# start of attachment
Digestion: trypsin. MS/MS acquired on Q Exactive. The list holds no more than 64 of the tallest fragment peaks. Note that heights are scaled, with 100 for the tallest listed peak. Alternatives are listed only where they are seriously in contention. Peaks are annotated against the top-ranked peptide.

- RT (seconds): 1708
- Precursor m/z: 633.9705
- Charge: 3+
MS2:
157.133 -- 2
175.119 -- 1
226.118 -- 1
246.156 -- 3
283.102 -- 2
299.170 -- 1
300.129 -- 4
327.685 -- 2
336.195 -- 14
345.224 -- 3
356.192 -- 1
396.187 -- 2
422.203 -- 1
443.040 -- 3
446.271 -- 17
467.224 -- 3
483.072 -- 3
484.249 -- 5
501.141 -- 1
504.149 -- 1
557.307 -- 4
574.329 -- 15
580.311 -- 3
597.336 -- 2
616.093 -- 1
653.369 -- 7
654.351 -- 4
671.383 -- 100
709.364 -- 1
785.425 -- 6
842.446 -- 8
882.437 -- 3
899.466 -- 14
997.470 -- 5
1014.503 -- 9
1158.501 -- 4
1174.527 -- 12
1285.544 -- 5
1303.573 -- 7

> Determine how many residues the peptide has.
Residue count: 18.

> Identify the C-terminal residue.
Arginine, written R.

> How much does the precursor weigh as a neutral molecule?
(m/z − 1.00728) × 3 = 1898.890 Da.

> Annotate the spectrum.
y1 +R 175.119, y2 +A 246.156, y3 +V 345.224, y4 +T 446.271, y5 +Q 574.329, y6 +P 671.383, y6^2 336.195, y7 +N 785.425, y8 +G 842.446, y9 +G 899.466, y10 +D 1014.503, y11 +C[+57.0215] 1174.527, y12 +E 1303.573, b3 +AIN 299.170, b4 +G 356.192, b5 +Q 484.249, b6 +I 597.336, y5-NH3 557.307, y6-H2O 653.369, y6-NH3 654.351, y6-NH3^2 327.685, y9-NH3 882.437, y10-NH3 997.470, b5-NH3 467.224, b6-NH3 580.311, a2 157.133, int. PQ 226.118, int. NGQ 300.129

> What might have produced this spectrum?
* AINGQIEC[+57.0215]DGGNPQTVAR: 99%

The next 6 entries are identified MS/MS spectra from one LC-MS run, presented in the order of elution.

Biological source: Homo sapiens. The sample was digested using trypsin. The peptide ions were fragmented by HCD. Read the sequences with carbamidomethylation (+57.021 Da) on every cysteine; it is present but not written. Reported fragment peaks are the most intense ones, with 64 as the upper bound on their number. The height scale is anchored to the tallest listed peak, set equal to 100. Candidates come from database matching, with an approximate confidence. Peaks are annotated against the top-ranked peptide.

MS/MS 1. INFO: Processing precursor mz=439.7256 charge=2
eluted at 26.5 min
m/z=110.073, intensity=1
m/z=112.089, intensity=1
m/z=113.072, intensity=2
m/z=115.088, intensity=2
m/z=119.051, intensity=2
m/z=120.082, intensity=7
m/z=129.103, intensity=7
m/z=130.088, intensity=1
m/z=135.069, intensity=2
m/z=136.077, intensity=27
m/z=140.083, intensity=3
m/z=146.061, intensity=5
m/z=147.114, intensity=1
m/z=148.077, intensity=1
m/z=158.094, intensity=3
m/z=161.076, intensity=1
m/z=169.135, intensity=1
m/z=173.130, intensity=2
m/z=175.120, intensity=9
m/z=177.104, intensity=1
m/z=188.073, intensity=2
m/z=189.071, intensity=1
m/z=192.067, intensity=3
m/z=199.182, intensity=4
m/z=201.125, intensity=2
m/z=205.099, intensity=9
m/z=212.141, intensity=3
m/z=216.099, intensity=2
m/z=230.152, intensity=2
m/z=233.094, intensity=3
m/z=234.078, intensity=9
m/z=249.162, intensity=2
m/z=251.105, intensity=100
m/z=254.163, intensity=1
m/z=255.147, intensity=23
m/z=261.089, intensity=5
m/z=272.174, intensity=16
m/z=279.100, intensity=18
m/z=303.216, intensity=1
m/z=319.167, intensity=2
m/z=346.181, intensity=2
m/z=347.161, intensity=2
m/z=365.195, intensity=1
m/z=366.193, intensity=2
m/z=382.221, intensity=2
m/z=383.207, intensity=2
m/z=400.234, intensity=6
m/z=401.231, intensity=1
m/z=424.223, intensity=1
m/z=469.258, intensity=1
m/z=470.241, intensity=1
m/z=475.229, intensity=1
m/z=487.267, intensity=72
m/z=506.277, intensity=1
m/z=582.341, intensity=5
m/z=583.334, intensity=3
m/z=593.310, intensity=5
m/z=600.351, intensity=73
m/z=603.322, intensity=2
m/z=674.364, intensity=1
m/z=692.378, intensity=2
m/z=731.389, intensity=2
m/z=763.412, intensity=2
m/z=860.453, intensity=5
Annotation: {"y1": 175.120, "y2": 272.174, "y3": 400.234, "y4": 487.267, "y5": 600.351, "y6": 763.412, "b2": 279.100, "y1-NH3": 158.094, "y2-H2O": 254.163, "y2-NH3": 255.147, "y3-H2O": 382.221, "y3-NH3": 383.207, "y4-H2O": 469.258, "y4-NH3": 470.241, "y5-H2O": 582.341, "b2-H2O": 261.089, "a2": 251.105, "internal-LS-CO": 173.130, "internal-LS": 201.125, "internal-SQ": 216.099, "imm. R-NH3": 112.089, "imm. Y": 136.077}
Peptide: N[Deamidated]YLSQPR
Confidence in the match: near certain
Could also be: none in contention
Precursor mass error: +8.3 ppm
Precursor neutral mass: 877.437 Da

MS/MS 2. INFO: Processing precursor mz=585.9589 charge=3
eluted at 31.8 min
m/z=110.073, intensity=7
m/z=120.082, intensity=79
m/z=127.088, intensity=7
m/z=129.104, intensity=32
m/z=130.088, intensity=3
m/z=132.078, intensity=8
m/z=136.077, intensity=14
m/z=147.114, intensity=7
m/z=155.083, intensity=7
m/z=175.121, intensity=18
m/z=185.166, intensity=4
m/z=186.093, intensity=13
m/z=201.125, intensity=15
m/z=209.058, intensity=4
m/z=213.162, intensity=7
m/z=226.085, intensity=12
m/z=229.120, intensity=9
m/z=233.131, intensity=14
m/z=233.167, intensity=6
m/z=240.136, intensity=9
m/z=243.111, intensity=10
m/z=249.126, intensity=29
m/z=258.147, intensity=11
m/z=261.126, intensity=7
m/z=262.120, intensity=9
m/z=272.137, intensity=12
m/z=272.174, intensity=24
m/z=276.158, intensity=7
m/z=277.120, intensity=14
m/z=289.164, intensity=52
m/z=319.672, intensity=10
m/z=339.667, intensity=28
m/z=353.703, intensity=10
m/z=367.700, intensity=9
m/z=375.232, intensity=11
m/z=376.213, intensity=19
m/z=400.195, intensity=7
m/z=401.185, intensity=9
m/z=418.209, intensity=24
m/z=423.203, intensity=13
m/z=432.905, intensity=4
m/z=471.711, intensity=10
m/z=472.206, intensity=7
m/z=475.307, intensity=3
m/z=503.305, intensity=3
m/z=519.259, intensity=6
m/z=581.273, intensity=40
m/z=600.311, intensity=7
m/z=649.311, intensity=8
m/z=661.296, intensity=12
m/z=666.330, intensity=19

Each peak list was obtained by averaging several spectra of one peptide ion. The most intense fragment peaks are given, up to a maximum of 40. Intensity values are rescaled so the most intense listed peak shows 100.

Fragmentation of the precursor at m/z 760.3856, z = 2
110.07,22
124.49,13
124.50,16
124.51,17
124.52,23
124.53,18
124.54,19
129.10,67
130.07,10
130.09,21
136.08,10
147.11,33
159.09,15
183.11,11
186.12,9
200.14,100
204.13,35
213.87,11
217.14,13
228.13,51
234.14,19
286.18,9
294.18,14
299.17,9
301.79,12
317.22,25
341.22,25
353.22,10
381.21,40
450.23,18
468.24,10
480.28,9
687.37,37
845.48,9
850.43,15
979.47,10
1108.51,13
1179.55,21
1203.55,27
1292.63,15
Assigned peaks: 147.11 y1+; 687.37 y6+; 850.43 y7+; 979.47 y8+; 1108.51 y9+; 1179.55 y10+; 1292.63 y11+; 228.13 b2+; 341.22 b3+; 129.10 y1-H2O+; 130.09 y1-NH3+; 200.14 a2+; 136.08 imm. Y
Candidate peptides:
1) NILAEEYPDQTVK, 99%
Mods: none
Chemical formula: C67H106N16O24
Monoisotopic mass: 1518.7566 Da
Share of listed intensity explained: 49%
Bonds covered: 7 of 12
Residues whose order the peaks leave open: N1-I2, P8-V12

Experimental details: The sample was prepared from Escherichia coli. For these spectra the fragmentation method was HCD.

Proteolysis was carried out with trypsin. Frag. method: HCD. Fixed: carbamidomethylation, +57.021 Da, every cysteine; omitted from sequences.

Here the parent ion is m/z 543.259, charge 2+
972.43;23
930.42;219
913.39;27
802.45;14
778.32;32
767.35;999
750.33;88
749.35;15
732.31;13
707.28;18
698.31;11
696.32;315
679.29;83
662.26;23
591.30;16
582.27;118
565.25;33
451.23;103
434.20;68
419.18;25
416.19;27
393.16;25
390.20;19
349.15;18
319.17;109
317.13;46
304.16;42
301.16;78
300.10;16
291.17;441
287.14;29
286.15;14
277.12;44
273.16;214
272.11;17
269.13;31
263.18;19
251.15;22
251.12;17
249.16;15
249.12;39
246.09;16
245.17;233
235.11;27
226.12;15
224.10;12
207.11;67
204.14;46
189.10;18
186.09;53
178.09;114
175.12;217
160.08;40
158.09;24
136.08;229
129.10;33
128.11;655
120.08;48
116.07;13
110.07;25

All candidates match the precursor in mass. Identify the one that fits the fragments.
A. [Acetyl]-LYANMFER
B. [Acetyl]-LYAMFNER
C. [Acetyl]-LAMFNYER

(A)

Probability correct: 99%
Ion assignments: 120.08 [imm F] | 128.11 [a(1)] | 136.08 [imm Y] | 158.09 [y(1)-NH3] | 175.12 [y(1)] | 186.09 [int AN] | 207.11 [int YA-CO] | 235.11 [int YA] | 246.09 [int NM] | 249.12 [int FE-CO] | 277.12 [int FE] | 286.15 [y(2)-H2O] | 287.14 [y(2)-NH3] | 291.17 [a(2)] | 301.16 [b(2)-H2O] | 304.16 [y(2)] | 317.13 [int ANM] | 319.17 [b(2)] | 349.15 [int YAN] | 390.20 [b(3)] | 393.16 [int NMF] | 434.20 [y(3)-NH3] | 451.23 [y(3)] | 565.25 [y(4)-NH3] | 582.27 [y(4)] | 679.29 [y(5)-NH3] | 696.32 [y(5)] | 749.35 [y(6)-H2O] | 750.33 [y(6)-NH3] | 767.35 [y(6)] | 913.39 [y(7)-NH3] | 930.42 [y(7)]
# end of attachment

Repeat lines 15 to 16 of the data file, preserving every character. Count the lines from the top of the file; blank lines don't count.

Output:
345.224 -- 3
356.192 -- 1